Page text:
A study by researchers at Johns Hopkins and elsewhere has shown that methamphetamine use can fuel HIV infection risk among young men who have sex with men, a group that includes openly gay and bisexual men as well as those who have sex with men but do not identify themselves as gay or bisexual.
The researchers said that nearly one-third participants who reported recent meth use also reported sex with an HIV-infected person, while half reported sex with an injection-drug user. More than half said they have had unprotected sex.
While previous research has linked risky sexual behaviors to drug use in MSM, the new study is the first multicity analysis to also include teenagers, a group made especially vulnerable by lack of experience, the investigators say.
The team’s findings, published in the journal Archives of Pediatrics & Adolescent Medicine, underscore the need for HIV prevention programs to factor in the role of substance abuse. “Drug use is closely linked to risk-taking behaviors, including sexually risky behaviors, so any HIV prevention efforts must, by definition, include drug use prevention and treatment of those with known drug problems,” says Jonathan Ellen, MD, an adolescent health specialist at Johns Hopkins.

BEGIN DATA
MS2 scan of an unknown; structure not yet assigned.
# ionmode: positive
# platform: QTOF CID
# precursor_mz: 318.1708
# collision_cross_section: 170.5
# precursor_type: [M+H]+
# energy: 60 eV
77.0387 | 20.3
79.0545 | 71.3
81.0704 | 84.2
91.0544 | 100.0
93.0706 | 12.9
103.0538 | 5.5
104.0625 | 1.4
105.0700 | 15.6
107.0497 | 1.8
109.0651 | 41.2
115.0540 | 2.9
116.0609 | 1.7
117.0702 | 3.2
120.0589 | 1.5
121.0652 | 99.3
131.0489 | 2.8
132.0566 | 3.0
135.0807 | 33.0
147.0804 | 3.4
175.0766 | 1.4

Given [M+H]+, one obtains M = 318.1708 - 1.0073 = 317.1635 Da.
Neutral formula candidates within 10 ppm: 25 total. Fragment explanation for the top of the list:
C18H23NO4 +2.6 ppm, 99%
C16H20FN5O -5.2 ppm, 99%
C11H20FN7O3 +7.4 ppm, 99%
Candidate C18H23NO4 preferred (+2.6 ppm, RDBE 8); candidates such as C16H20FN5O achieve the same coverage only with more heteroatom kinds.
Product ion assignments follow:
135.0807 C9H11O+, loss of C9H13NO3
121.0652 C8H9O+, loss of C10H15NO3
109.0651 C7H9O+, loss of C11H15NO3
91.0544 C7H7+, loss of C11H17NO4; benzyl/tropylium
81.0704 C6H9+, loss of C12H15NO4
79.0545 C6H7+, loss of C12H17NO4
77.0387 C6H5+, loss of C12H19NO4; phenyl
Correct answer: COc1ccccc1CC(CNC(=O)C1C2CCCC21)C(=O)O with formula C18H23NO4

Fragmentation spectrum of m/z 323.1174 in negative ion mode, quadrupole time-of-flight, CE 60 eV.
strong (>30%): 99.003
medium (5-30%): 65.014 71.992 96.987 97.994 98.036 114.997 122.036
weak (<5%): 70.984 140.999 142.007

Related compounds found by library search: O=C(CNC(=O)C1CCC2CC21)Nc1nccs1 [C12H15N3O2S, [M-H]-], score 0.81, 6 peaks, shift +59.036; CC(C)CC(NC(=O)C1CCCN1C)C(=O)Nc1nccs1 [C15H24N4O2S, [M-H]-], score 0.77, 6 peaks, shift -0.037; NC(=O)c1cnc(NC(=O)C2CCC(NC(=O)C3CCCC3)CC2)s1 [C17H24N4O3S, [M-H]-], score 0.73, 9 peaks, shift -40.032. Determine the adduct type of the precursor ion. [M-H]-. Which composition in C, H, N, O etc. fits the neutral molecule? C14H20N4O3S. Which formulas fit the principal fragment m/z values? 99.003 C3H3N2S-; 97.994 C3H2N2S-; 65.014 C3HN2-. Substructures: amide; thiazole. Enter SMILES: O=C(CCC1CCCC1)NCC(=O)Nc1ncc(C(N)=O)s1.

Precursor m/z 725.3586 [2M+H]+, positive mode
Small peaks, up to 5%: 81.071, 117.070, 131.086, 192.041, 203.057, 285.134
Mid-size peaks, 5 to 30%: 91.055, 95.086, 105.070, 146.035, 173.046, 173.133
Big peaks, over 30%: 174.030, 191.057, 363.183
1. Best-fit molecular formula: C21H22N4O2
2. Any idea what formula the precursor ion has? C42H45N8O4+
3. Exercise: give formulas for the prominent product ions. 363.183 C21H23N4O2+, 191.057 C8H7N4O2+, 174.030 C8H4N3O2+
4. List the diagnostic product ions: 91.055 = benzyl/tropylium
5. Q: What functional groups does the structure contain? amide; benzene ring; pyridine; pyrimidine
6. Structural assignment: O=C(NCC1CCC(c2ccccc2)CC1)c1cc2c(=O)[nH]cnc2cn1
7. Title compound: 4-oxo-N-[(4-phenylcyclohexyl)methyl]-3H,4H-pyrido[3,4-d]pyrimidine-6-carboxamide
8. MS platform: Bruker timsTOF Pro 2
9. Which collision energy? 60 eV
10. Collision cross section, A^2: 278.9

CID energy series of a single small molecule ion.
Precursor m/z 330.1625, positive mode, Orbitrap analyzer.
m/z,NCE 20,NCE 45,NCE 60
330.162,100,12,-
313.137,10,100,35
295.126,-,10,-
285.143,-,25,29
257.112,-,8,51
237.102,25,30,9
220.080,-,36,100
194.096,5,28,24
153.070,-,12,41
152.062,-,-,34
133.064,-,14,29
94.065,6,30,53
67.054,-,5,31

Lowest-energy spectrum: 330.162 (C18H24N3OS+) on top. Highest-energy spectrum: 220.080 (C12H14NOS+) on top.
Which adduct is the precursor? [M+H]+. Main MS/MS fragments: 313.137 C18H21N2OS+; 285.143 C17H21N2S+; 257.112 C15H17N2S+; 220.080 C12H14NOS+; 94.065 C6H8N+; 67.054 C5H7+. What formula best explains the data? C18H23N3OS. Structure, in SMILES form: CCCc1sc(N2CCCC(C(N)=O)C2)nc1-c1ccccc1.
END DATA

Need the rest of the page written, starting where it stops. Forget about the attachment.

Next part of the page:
Methamphetamine — a popular and relatively cheap street drug — heightens sexual response and lowers inhibitions, the researchers note. “Add meth and you have a formula that leads to increased sexual risk in a group that already has higher prevalence of HIV,” says study investigator Nancy Willard, MS, also a researcher at Johns Hopkins.
The researchers caution that any drug abuse — not just methamphetamine — can push up the rates of risky behavior. Indeed, participants who reported having used other hard drugs, such as cocaine, crack, heroin, and ecstasy, were more likely than nondrug users to have sex with HIV-infected partners (24% versus11%) and more likely to have sex with injection-drug users (20% versus 10%).